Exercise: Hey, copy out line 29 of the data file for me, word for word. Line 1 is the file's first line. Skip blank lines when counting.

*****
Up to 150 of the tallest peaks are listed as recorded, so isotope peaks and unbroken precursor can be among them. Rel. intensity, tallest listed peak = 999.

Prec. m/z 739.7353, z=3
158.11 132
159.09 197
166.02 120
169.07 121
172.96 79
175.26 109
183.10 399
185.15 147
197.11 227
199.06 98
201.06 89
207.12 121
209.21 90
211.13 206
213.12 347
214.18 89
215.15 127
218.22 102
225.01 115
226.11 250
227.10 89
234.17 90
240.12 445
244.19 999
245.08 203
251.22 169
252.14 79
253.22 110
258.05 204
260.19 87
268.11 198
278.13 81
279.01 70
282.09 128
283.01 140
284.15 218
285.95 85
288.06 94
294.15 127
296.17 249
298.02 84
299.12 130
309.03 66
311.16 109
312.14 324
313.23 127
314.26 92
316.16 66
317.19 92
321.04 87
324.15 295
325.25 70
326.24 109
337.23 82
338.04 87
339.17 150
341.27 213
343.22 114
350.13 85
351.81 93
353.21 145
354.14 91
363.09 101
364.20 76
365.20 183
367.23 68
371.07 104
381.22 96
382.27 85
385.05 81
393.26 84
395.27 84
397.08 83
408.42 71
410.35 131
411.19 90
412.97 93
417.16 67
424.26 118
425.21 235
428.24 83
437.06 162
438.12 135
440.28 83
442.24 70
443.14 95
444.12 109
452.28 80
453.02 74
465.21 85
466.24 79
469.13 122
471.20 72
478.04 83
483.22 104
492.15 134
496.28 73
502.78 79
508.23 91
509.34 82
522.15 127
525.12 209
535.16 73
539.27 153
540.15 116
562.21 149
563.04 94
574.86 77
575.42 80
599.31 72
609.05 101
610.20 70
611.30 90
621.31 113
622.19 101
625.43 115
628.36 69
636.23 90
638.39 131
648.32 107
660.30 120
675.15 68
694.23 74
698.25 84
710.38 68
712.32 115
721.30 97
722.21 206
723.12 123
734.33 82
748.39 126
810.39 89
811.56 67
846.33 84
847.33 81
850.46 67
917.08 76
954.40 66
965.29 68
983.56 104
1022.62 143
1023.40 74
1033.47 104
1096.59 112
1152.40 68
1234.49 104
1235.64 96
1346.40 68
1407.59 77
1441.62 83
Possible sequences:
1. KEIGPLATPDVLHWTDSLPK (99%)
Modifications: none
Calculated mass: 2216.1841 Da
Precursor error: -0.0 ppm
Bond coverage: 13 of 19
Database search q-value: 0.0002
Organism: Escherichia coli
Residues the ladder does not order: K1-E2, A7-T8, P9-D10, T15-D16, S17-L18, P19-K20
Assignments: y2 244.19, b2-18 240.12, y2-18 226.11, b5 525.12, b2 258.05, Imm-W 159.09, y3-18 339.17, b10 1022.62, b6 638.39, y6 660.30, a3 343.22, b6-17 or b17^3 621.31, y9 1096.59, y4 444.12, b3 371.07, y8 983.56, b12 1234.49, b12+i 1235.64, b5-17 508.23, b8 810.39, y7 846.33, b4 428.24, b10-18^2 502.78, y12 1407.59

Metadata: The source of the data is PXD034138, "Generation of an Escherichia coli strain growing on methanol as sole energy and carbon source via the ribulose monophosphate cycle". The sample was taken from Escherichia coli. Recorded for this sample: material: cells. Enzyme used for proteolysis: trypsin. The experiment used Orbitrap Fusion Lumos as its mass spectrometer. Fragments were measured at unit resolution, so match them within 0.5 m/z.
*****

252.14 79